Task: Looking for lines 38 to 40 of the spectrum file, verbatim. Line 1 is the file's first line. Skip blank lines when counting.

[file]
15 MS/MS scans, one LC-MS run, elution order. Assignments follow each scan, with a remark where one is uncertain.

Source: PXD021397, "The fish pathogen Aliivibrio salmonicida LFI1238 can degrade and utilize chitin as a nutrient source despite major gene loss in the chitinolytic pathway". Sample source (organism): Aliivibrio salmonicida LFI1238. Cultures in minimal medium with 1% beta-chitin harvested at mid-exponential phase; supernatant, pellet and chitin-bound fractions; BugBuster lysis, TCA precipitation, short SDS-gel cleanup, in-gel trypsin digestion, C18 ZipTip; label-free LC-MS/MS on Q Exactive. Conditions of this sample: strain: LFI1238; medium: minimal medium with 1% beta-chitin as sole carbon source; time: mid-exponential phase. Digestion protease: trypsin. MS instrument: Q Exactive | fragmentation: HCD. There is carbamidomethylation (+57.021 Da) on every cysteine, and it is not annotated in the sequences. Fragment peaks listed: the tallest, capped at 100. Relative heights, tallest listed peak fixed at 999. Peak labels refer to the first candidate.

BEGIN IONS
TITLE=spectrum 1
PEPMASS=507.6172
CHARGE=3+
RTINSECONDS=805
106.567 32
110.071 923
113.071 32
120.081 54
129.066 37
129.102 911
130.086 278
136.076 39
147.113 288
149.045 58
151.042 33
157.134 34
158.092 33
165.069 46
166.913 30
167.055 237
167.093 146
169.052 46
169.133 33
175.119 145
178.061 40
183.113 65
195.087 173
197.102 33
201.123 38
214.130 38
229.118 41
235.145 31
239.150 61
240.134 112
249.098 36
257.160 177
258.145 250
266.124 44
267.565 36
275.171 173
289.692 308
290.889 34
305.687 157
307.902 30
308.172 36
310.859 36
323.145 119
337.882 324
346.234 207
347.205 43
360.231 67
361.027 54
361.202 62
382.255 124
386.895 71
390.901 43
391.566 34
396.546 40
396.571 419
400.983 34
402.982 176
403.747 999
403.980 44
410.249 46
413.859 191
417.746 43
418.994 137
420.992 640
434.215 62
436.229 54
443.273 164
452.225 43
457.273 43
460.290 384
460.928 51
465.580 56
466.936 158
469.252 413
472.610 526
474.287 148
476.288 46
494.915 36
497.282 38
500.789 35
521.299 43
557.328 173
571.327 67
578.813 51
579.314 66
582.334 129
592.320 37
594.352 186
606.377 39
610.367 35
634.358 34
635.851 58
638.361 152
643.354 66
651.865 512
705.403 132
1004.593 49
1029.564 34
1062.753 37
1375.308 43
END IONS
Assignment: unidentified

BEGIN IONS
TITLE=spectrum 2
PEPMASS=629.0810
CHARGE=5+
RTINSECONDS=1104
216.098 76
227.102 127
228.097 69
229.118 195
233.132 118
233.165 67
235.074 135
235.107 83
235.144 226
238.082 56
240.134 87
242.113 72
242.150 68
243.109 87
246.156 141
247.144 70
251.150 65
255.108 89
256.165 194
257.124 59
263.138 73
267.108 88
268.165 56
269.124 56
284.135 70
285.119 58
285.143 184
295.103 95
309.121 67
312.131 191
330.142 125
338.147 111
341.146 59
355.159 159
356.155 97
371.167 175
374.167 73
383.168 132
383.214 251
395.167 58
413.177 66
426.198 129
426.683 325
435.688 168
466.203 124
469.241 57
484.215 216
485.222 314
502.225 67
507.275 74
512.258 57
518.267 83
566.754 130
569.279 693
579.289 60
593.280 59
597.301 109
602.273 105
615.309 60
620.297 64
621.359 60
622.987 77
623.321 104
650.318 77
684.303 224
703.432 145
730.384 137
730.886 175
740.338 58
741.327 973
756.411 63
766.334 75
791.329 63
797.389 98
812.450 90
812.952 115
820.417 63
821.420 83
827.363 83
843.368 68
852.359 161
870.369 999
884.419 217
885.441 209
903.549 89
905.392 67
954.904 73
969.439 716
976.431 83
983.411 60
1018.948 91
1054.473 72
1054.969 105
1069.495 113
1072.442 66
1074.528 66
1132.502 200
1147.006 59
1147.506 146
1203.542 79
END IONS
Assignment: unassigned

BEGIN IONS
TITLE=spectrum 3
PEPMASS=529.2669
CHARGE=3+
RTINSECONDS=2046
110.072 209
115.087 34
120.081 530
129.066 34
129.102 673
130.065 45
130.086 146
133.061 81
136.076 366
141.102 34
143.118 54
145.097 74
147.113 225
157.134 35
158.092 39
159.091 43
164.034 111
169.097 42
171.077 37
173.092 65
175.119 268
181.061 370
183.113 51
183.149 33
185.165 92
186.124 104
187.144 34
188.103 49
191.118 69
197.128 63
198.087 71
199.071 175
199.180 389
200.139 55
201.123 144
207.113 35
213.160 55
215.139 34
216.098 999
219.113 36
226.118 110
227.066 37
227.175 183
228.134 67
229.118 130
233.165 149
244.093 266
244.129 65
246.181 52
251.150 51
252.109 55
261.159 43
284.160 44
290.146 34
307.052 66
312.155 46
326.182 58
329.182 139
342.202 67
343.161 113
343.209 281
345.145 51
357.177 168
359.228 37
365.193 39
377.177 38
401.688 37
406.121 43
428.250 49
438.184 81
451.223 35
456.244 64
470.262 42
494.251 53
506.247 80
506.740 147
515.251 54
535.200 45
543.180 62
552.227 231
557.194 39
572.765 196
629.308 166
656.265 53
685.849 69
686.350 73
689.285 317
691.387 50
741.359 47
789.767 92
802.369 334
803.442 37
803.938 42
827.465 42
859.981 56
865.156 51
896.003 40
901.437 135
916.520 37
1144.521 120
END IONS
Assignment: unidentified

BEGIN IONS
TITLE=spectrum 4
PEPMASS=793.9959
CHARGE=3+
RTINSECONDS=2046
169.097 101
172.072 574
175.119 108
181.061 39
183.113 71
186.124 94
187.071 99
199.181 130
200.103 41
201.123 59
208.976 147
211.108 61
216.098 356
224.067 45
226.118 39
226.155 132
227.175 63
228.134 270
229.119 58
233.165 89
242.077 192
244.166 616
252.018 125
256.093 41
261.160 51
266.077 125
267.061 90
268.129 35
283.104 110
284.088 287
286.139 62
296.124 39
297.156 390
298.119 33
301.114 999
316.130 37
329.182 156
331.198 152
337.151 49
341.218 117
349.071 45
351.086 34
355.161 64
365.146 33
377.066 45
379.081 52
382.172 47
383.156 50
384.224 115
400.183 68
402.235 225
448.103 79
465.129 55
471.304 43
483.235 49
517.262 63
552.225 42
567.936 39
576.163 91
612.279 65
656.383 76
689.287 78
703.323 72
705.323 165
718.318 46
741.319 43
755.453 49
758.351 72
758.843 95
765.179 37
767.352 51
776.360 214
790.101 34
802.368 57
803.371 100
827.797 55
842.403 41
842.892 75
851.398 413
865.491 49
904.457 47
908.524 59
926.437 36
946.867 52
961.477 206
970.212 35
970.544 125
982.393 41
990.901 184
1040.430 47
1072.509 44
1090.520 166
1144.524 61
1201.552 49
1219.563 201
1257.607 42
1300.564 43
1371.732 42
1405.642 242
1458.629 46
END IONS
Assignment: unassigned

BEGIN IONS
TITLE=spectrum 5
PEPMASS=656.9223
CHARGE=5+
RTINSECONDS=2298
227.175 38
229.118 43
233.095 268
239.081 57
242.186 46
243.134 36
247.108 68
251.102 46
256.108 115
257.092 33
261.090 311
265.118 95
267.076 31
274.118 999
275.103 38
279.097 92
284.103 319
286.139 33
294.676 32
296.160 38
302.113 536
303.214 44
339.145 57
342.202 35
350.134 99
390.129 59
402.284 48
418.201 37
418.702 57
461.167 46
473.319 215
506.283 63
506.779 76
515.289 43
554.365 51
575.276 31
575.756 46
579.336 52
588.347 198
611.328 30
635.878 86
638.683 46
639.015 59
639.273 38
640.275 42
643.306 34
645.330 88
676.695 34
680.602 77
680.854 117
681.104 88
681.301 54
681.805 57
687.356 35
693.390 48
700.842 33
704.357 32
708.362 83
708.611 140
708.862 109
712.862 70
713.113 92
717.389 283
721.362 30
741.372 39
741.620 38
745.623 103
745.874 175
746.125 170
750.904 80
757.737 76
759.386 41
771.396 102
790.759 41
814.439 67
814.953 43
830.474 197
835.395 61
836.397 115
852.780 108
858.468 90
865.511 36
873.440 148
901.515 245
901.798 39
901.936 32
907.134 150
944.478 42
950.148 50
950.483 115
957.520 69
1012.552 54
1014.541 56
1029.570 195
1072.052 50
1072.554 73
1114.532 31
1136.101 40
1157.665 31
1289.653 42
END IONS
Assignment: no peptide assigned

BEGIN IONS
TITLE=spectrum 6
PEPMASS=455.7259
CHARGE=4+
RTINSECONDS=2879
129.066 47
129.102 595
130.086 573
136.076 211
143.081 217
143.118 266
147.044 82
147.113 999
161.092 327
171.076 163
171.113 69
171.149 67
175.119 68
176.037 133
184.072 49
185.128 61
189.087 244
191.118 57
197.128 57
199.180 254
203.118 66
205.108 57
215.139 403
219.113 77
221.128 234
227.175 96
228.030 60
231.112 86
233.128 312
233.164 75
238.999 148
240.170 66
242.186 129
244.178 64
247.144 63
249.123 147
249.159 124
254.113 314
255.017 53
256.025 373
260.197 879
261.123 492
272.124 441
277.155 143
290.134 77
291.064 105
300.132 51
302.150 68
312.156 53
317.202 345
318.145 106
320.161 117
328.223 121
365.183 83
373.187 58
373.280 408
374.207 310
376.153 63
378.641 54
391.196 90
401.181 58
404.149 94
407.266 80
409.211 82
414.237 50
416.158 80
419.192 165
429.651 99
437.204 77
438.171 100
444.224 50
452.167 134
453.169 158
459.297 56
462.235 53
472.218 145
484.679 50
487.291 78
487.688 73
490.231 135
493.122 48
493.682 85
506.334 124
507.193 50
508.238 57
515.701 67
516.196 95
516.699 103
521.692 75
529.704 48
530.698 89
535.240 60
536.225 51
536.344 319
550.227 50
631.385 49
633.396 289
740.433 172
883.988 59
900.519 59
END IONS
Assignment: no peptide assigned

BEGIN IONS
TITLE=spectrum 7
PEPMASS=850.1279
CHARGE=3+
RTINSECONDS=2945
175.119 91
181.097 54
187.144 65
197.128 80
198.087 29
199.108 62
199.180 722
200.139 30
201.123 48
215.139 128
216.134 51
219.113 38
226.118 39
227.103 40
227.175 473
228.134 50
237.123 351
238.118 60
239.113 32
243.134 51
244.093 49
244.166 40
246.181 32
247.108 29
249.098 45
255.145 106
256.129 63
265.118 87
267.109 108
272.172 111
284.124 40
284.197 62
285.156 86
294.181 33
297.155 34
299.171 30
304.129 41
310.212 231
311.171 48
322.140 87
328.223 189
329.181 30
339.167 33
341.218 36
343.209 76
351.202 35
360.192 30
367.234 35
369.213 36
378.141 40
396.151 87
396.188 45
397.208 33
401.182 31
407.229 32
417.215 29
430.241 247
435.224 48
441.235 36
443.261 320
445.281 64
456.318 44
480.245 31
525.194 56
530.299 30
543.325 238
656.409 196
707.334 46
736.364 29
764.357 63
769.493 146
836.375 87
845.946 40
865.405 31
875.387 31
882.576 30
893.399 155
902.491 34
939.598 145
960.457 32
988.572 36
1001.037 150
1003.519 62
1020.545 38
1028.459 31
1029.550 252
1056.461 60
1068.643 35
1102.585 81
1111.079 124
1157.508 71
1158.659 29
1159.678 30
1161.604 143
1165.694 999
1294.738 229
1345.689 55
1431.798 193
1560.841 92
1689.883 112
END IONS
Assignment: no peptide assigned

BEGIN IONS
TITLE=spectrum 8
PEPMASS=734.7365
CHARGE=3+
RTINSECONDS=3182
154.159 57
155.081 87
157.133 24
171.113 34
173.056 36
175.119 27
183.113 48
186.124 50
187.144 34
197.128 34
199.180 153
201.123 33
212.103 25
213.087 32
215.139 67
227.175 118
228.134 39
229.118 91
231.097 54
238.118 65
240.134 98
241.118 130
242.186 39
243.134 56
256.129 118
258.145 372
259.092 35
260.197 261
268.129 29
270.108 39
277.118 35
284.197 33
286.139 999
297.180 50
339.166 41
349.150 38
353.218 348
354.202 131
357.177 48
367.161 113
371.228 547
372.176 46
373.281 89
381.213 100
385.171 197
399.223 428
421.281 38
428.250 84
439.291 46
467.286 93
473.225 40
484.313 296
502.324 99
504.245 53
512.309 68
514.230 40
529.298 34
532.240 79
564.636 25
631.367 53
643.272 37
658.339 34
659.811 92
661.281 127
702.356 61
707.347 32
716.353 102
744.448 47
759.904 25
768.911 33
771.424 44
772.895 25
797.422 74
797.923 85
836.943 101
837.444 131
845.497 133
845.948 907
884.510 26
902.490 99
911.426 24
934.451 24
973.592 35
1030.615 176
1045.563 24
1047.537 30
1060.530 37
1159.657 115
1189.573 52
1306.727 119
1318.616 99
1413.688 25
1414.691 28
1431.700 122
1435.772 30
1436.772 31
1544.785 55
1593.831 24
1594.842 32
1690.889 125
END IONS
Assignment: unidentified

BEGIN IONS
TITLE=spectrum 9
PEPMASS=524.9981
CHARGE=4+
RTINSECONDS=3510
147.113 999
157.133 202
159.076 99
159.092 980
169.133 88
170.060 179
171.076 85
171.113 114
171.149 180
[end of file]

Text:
249.098 36
257.160 177
258.145 250